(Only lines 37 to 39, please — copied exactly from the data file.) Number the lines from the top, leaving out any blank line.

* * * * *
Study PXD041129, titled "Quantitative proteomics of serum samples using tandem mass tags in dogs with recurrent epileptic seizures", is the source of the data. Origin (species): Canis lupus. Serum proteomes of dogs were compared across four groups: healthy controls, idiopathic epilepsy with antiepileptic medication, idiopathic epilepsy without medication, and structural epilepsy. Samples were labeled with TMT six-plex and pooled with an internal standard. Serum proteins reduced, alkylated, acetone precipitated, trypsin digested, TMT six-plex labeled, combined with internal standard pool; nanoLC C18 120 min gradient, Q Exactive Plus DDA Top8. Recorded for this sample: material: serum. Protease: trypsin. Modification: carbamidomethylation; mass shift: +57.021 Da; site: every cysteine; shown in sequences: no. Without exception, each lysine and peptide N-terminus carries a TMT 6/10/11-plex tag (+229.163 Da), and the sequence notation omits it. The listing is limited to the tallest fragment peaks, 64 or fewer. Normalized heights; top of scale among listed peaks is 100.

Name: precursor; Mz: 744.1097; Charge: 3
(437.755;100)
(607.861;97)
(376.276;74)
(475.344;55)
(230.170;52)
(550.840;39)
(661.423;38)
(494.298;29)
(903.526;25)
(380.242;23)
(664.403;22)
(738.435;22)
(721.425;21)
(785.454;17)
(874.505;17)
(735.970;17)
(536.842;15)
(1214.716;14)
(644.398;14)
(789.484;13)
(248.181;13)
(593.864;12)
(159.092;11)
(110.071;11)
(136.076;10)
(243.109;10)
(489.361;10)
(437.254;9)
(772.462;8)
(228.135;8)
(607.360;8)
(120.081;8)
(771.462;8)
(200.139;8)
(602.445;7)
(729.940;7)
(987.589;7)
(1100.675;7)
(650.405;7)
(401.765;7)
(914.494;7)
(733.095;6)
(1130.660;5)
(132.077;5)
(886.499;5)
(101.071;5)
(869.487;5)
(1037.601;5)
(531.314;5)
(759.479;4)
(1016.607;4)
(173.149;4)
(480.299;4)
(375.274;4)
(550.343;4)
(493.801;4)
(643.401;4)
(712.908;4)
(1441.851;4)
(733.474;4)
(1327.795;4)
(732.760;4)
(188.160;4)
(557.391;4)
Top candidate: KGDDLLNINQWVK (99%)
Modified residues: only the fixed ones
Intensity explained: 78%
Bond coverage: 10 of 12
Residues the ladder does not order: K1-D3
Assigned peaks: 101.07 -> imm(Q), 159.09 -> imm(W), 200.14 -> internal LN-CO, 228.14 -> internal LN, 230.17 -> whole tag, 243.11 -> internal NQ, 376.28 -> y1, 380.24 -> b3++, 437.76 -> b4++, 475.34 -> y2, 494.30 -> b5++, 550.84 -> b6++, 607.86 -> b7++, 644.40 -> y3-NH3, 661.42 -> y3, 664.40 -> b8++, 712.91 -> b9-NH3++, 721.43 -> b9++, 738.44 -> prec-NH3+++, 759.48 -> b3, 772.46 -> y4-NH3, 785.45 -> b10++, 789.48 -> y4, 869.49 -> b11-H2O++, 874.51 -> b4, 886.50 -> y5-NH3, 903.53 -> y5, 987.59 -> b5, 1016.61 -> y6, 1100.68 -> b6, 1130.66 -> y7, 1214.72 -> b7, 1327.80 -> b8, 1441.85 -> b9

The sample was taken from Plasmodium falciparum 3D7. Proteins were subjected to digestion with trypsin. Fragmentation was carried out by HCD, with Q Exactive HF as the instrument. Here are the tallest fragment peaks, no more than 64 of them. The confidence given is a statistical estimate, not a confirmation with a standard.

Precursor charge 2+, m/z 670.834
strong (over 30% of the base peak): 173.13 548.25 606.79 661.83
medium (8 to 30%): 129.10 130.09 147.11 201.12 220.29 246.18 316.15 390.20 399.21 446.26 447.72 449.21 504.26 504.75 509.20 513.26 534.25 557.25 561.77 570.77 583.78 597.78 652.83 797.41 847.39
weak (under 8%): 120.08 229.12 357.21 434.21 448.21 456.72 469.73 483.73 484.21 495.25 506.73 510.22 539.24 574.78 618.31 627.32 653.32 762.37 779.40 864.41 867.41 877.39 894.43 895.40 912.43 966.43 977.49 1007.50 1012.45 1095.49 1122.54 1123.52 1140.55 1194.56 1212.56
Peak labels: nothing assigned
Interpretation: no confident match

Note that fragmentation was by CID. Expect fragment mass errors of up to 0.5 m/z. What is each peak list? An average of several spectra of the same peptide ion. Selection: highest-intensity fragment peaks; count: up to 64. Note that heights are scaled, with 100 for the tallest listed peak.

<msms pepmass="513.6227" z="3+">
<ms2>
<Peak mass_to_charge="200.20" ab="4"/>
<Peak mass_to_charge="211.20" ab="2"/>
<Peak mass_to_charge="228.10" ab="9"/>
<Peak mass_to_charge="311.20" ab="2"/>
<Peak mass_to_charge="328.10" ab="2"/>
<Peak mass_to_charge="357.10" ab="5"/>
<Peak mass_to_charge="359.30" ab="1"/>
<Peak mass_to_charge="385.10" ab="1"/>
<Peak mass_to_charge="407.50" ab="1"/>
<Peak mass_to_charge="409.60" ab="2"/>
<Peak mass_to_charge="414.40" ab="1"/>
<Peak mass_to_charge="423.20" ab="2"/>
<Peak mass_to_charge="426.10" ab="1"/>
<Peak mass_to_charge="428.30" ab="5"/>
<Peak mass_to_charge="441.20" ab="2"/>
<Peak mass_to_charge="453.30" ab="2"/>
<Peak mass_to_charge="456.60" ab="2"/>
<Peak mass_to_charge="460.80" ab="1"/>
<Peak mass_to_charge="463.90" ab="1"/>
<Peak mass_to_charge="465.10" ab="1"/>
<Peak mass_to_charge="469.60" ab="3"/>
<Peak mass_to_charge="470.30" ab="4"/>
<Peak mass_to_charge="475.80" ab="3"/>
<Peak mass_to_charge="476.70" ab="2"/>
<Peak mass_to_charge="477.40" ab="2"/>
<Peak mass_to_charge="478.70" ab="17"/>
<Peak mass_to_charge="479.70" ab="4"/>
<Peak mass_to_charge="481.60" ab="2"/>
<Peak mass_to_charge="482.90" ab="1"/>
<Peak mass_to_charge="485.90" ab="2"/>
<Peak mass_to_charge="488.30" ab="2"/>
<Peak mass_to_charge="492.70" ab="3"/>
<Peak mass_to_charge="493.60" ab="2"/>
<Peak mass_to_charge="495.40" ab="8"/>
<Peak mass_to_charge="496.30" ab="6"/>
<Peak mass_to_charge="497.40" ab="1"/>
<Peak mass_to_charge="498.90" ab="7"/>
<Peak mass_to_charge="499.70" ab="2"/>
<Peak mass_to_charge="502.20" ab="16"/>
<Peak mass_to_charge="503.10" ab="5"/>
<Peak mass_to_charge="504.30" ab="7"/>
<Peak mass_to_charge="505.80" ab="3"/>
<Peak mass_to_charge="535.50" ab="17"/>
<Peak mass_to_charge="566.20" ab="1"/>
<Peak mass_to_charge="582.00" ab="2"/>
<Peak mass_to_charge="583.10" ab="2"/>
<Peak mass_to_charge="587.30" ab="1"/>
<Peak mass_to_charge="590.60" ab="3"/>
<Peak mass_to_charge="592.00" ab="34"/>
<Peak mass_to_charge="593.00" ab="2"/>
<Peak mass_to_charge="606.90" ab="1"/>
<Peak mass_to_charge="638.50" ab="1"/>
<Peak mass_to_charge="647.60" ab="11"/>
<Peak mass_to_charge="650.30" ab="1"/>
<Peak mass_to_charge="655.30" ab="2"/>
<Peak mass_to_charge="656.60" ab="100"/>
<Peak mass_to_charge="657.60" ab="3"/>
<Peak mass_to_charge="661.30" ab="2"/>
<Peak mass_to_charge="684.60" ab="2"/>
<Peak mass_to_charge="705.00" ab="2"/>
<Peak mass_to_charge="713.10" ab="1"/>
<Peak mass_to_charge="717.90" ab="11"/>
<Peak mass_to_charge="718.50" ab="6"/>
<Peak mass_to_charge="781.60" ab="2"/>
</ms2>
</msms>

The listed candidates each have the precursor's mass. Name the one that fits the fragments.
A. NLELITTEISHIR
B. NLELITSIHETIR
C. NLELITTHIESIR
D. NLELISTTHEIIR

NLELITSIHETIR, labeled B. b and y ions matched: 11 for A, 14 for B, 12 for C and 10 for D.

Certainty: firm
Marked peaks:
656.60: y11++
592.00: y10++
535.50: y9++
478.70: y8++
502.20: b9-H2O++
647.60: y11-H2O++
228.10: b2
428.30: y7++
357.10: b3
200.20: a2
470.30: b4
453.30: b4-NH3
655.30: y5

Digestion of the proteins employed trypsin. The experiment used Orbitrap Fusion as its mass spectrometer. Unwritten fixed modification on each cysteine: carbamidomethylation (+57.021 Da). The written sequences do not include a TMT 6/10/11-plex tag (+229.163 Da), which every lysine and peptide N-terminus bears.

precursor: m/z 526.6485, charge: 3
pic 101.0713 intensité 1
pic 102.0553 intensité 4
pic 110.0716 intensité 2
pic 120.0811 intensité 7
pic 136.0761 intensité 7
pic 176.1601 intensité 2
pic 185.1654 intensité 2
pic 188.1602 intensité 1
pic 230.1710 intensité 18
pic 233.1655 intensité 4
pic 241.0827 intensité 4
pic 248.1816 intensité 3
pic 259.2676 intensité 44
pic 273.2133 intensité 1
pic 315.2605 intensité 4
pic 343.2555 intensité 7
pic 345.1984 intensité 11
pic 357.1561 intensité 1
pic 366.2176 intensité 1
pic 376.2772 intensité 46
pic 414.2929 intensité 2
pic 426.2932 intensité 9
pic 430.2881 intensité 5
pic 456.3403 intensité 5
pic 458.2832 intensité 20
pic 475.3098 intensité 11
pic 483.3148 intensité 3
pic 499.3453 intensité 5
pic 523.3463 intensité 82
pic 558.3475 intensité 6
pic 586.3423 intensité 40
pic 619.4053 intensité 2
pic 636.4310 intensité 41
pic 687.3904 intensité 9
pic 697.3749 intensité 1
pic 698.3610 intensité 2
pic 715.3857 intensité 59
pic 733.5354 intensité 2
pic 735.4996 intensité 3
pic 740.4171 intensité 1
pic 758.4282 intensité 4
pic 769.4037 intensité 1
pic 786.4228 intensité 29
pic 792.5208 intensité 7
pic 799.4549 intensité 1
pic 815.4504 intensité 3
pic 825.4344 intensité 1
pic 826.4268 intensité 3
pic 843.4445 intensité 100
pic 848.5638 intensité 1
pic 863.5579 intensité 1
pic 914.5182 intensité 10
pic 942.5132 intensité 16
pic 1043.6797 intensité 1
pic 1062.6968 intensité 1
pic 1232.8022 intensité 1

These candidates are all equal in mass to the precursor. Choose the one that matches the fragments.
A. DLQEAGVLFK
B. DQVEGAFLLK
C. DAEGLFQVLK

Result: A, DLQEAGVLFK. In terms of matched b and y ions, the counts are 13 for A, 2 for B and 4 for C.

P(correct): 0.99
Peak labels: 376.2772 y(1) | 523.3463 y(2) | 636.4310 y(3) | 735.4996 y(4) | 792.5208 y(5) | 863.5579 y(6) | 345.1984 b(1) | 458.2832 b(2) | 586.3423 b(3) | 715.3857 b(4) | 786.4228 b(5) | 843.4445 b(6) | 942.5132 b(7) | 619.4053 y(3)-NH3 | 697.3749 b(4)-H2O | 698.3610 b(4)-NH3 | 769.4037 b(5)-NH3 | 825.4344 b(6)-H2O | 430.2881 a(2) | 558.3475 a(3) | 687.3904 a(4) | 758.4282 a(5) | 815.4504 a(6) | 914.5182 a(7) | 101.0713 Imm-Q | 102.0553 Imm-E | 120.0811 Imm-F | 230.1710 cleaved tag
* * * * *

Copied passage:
(602.445;7)
(729.940;7)
(987.589;7)